While I was on vacation in snowy Minnesota, I finally had time to tear through my latest issue of Bitch (luckily it's a quarterly so I feel less bad about not getting to it right away). Unfortunately, Bitch is still in the process of re-launching their website, so I can't link to the article, but they had a story in this issue called "Learning Curve" about radical homeschooling feminists. These women are disillusioned with the school system, finding it lacking in gender studies analysis or not sensitive to their children's special needs or interests, so they choose a path they call "unschooling," or breaking down education and tailoring it to individual student needs.
I have to admit, I was a little jealous of the zine making curriculum one hip mom designed for her kid, but the whole article was framed in a way that focused on how these women square being a feminist with quitting their job to stay at home with the kids to teach them, even if it is a radical kind of teaching. The article's author, Maya Schenwar, asks, "Does being a feminist mean you have to have a paid job? What does it mean to raise a feminist kid? Is there a feminist definition of success, and should there be?" These are all certainly relevant questions for feminists to answer for themselves, but I was surprised by the questions the article didn't ask. What's wrong with our current educational system, and how can we fix it? If these women have lost such faith in public education -- a pretty popular position these days -- then there must be something pretty wrong. By taking their students out of the educational system, it's a little like a frustrated voter saying he's going to protest government by not voting. Then, nothing will ever really change.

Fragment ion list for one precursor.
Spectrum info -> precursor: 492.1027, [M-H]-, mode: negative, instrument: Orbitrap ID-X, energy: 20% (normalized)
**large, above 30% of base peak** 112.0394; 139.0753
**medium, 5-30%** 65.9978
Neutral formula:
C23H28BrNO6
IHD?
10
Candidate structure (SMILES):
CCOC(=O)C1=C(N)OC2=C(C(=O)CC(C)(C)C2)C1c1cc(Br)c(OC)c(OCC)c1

Granted working on altering education can be frustrating. Between all the regulations and federal, state, and local funding perpetually hanging in the balance, it can be a depressing thing to try to change. I tend to have faith in the ability to customize education. After all the school district is one place where thoughts of parents are taken very seriously. These women could start and after school zine making club, and open up the opportunity to explore alternative disciplines to all students, instead of catering only to their own children. They could go to PTA meetings to ask teachers to include some feminist, race, or gender studies texts in English or history classes so students get a more diverse experience in the classroom.
I don't pretend that these radical unschoolers alone can change the way we do education, but I guess I'd like to see the discussion framed in a perspective that includes all children. After all, the unschoolers are women that can afford to stay at home and take charge of their children's education -- and children's education is extremely important. There are many women that cannot afford such a luxury and I'm sure lots would like to see the school system changed for the better.